Knowing Too Much?

Libyans may be celebrating the killing of Muammar al-Qaddafi, but you’d better believe that Western governments are breathing a sigh of relief themselves.

DAVID RIEFF

Whether the NATO countries — who had only a few years ago welcomed Col. Muammar al-Qaddafi back into the international fold in exchange for his renouncing his chemical and nuclear weapons programs and allowing U.S. and British experts to come and help dismantle them — played any role in what certainly appeared in first reports from the scene to have been the summary execution of the Libyan dictator will probably never be known…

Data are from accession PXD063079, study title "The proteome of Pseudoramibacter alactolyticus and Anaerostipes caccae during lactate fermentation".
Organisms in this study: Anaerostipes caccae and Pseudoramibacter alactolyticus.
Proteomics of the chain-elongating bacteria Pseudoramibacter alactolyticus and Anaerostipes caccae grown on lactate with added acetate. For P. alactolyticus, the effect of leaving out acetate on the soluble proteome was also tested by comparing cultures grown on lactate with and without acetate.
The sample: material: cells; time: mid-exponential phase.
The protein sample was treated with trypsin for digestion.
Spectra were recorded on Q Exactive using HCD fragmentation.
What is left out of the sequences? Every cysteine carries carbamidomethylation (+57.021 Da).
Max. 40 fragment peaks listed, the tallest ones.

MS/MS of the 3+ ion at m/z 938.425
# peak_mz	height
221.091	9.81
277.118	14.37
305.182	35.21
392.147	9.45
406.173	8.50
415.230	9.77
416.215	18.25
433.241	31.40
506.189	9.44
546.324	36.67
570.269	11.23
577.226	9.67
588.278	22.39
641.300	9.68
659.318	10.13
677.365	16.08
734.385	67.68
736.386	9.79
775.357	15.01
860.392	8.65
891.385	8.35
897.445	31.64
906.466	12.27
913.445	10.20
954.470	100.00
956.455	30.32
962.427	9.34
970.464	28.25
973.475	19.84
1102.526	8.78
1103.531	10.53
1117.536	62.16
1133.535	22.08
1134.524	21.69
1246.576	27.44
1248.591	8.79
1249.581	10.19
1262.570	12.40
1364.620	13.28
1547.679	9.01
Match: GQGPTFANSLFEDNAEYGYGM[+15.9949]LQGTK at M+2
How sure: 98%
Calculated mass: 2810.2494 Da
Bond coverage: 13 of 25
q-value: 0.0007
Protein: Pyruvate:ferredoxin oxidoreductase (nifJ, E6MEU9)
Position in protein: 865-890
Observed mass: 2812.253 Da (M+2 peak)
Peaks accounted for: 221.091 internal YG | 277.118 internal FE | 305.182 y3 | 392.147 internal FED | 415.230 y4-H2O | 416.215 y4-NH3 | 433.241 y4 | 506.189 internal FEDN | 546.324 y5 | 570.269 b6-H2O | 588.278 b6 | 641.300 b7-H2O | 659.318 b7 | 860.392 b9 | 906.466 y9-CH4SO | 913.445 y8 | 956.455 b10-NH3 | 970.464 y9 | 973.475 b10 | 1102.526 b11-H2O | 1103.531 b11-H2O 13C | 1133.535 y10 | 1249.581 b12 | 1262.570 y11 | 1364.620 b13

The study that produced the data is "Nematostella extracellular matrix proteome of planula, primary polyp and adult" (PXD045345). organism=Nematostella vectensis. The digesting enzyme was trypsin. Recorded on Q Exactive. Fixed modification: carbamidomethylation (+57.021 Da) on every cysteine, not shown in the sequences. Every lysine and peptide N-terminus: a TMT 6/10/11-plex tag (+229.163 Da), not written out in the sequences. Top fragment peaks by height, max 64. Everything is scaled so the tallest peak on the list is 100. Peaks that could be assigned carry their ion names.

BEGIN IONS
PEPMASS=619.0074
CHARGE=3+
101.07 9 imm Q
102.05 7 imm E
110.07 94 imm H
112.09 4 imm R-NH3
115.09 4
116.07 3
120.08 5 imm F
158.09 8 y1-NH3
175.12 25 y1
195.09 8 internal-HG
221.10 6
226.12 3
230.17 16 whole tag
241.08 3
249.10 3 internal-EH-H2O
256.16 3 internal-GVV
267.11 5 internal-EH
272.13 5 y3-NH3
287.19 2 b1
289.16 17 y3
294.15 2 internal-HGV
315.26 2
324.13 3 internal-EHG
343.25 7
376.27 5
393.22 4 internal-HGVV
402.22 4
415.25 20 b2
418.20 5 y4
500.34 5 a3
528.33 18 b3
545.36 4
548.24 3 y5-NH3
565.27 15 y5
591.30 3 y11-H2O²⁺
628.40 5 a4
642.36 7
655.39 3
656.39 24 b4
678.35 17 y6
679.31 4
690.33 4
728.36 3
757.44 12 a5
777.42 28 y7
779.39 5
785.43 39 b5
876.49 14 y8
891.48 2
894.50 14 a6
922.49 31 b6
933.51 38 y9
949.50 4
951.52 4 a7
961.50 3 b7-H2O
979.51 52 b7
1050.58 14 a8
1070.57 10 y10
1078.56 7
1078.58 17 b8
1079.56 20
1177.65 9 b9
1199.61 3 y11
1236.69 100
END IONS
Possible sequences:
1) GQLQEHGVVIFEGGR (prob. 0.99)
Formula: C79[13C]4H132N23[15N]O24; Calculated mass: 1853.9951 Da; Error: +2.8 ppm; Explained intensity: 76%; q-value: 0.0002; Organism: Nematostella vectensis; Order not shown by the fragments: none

Qaddafi was, quite simply, a man who knew too much. Taken alive, he would have almost certainly have been handed over to the International Criminal Court (ICC), which had indicted him — along with his son, Saif al-Islam, and brother-in-law and military intelligence chief Abdullah Senussi (whereabouts unknown) — for crimes against humanity in late June. Imagine the stir he would have made in The Hague. There, along with any number of fantasies and false accusations, he would almost certainly have revealed the extent of his intimate relations with French President Nicolas Sarkozy and British Prime Minister Tony Blair, the details of his government’s collaboration with Western intelligence services in counterterrorism, with the European Union in limiting migration from Libyan shores, and in the granting of major contracts to big Western oil and construction firms.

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